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National Biomedical Center
for Advanced Electron Spin Resonance Technology

Our research is supported by a grant from the National Institute of General Medical Sciences (NIGMS), part of the National Institutes of Health.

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Single-crystal Rotation Studies in High-Field/High Frequency ESR

Recent developments in magnet and millimeter-wave technology have led to significant technical advances in high-field/high-frequency-ESR (HFHF-ESR). However, single-crystal (sc) studies at frequencies above 95GHz have not been common for want of suitable goniometers to perform the crystal rotation. Nevertheless, sc studies within the context of HFHF-ESR can be extremely useful, particularly due to the demonstrated enhanced g-resolution compared to ESR at conventional frequencies. When combined with sc studies at low fields, the major benefit of HFHF-ESR sc studies is that the parameters of the spin hamiltonian, which report on the chemical environment of the ESR-active moiety, can be rigorously determined by a simultaneous non-linear least-squares fit to the entire multifrequency data set. This is particularly important for biomolecules bearing transition metal ions with large zero-field splitting (ZFS) parameters that are ESR silent at low frequencies or have spectra that are characterized by ‘forbidden’ transitions that may be difficult to interpret in the absence of other experimental data. We have recently developed a goniometer that has allowed us to perform sc rotation studies at 250GHz on a variety of Kramers ions, such as Fe(III), and Mn(II), and non-Kramers ions such as Ni(II). We show a representative spectrum of Mn(II) (S=5/2,I=5/2) in NH4Cl0.9I0.1 which has three magnetically inequivalent sites indicated by Z1, X2 and Y3 in the figure. The Zeeman interaction dominates the spectrum at the high fields used in this study and thus the ZFS and hyperfine parameters may be read directly from the spectrum. We are extending our studies to non-heme iron containing enzymes, for which a low-temperature accessory has been developed in order to take advantage of the longer relaxation times available at lower temperatures for these systems.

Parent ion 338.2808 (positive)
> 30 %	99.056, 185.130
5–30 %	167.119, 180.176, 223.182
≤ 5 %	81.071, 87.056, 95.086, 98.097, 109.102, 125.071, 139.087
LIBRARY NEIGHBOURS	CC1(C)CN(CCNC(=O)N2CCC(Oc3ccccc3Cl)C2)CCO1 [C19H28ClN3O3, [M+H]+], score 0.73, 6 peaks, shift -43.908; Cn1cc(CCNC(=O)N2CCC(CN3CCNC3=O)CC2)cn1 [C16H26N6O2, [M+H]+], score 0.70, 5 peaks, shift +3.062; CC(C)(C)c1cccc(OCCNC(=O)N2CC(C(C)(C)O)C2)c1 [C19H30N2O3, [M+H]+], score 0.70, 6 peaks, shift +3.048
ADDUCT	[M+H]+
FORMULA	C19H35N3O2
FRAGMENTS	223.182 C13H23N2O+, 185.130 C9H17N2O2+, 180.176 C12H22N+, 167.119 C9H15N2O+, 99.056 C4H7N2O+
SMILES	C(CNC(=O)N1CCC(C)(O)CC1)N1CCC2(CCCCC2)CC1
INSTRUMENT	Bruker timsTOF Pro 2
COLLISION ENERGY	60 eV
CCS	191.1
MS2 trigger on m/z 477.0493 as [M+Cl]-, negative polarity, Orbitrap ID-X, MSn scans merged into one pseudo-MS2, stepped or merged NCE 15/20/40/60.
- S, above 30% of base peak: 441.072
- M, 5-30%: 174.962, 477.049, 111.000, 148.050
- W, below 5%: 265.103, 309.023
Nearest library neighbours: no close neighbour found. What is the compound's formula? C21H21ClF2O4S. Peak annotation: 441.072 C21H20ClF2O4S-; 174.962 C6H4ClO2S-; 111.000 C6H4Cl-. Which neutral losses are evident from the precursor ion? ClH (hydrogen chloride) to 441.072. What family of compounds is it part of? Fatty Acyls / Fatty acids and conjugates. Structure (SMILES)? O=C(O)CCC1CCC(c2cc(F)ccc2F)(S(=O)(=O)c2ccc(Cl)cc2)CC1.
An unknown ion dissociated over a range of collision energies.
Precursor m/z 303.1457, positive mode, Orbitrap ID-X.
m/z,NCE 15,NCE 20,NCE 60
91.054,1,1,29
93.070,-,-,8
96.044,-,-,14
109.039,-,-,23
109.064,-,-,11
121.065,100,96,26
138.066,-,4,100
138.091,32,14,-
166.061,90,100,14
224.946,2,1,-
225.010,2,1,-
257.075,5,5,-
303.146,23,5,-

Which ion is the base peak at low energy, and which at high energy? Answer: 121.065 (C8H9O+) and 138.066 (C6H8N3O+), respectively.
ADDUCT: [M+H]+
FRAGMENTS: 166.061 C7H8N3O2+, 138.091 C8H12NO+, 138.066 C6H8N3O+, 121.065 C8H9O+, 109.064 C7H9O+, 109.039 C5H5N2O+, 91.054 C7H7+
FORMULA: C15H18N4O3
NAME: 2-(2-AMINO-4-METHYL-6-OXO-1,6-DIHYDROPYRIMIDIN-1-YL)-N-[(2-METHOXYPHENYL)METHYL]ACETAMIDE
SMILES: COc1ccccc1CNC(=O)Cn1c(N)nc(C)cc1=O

S. K. Misra (Concordia University, Canada),
K. A. Earle, J. H. Freed (ACERT)
June, 2002